Spring 1963, Taormina, Sicily, comparing psychoanalysis to phenomenology.
Medard Boss: But according to psychoanalytic theory, the act of leaving something behind, for instance, a purse, in leaving an acquaintance's room, expresses the unconscious wish to return there. How is such a "leaving behind" to be described phenomenologically?
Martin Heidegger: There is no unconscious intention when the purse is left behind. On the contrary, in this case leaving [the room] is entirely different from leaving the hairdresser. Precisely because the man she visited was not indifferent to her, her leaving is such that in leaving she is still present, more present, and ever the more present. While leaving, she is still with the man so much so that the purse is not there at all. In this kind of leaving, the purse was left behind because even while being in the room, she was with her friend so much that the purse was not there at all. At that tune there was no leaving-for-somewhere.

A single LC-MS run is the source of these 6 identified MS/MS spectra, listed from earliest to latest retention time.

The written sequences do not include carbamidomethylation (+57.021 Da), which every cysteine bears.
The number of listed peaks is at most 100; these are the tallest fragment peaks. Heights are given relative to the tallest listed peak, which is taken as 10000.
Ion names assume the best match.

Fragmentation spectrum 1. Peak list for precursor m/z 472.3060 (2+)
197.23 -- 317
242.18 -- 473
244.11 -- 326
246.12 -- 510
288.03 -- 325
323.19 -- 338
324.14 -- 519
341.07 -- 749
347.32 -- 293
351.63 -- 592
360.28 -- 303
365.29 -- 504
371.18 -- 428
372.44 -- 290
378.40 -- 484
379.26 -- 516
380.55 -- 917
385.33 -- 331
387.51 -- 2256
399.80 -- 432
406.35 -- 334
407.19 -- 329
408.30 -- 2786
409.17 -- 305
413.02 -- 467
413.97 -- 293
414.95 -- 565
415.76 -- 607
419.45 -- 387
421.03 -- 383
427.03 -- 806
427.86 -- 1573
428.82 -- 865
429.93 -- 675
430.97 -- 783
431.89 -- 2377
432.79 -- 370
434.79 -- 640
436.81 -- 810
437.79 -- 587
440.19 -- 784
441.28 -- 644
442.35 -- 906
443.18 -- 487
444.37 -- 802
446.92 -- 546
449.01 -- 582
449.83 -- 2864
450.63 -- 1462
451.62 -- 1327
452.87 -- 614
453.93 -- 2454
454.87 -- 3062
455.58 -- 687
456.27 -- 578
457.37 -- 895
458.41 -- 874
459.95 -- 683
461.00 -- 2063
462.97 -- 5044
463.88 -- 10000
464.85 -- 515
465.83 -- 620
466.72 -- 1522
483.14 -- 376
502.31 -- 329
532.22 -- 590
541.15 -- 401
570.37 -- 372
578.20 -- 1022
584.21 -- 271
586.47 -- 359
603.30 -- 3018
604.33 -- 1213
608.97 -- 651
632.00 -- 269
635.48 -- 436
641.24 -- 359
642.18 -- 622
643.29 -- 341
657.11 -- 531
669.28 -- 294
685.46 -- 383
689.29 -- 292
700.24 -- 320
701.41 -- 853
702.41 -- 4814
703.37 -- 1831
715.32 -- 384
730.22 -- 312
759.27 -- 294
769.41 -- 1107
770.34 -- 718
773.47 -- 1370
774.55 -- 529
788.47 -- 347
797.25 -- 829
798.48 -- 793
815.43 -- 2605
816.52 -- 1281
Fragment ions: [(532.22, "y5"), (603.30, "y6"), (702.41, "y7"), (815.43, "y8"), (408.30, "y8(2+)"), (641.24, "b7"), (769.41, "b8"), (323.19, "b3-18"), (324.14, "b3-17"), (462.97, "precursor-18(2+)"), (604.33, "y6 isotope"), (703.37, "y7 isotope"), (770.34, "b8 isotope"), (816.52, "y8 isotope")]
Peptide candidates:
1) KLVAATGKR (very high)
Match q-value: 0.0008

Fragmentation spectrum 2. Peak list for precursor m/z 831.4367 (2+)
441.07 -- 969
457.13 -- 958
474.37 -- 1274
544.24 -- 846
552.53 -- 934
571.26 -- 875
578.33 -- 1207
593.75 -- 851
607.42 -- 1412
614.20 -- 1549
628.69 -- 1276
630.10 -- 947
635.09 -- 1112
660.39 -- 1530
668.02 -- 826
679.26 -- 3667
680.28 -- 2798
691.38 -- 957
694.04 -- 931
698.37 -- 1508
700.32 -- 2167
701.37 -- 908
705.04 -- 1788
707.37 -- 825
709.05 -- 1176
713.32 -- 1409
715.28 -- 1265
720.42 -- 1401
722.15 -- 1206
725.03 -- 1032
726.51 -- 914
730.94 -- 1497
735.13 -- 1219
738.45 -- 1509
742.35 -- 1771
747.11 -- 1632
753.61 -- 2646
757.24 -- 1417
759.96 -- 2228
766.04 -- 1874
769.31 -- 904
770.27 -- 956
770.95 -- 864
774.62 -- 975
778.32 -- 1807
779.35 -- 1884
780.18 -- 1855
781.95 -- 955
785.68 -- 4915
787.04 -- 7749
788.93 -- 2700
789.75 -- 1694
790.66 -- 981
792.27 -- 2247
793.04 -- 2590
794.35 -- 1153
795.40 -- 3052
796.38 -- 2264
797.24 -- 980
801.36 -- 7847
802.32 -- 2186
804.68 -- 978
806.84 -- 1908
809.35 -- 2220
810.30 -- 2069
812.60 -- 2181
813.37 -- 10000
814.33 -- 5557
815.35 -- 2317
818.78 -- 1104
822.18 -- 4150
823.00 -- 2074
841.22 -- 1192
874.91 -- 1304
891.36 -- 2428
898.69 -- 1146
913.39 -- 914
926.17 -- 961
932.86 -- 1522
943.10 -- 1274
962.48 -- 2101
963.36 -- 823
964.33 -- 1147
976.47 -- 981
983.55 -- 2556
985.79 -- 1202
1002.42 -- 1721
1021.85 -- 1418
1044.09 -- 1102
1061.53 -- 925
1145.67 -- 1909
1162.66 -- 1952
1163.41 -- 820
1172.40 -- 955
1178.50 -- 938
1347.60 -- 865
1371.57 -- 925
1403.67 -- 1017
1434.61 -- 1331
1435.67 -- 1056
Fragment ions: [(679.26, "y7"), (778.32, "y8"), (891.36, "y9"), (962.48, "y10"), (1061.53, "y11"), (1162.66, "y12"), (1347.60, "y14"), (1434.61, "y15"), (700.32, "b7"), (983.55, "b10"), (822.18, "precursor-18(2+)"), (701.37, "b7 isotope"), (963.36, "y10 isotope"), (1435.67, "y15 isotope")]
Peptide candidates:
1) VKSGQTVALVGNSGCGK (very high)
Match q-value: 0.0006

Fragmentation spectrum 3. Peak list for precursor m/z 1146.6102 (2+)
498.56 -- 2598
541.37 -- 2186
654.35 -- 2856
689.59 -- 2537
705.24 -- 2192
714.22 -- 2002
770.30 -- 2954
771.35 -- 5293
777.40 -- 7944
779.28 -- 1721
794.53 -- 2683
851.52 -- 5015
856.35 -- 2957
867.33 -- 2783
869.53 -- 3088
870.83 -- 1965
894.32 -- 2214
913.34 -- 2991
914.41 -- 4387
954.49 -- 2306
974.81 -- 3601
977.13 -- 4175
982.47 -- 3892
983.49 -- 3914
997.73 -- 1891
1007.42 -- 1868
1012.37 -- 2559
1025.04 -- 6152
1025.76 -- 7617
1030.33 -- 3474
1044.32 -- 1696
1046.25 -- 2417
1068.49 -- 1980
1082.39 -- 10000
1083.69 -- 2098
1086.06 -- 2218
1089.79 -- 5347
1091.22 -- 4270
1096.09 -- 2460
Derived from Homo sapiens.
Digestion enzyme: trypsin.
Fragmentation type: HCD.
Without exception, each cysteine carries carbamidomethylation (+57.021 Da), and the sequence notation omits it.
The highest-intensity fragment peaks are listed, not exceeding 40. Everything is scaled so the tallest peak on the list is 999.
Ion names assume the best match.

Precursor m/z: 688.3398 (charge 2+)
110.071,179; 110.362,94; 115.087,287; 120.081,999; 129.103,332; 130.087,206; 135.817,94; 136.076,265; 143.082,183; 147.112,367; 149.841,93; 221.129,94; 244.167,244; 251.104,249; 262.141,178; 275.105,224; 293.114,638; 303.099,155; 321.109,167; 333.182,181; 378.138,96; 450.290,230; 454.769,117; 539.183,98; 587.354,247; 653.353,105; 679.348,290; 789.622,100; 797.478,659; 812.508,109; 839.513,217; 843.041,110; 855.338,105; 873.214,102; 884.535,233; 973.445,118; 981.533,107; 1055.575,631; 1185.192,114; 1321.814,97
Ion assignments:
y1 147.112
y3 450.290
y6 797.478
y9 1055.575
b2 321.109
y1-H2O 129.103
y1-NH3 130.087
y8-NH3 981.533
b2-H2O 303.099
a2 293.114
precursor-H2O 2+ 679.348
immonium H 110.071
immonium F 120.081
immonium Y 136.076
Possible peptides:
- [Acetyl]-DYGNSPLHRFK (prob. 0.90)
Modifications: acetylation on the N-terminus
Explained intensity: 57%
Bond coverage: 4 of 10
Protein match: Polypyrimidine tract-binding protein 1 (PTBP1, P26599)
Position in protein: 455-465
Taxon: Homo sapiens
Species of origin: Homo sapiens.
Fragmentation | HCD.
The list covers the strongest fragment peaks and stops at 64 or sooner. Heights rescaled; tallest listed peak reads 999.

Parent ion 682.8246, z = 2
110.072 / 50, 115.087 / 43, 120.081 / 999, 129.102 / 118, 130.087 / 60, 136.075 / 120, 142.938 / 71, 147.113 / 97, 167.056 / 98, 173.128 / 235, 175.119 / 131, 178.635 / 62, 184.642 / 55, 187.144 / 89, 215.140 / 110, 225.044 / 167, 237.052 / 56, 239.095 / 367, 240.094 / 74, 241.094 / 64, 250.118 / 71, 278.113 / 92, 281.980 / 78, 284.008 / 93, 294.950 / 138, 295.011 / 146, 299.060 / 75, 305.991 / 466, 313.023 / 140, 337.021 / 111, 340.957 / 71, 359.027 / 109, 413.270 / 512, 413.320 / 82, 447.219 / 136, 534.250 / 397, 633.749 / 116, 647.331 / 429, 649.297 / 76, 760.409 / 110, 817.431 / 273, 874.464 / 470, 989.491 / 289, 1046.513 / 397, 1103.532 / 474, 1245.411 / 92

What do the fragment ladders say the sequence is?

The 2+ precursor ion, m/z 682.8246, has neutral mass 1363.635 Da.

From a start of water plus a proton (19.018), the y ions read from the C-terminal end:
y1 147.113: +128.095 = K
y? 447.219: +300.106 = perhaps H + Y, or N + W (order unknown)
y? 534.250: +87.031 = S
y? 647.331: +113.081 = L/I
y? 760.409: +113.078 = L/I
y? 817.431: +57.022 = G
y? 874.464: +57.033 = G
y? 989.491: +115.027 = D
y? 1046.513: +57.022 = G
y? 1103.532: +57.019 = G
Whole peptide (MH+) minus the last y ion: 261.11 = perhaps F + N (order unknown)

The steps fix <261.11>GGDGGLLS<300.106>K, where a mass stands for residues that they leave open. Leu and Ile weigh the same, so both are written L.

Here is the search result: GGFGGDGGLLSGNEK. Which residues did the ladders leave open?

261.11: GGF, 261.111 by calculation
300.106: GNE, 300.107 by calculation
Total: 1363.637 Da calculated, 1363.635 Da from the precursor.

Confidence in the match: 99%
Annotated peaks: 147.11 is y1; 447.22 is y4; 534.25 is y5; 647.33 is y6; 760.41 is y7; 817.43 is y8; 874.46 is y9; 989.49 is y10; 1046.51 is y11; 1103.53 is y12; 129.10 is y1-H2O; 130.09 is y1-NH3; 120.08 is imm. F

If the same woman were to leave someone to whom she was indifferent in order to go shopping in the city, then she would not forget the purse. Rather, she would take it with her because the purse belongs to shopping, to the relationship in which the woman would actually be involved. Here, the leaving is a leaving for the city. Only leaving for the city matters here. This having been with the acquaintance to whom she is indifferent is finished.
The matter [attributed to] unconscious intention is an explanation as opposed to a phenomenological interpretation. This explanation is a pure hypothesis that in no way advances the understanding of the phenomenon itself and, as such, of leaving [the purse] behind.
In the Freudian hypothesis leaving [the purse] behind is stressed as a fact which must then be explained. We ascertain this fact of leaving [the purse] behind from the outside. The woman herself does not leave the purse behind unconsciously because the purse is not there [for her] at all, and one can only leave something behind when it is there.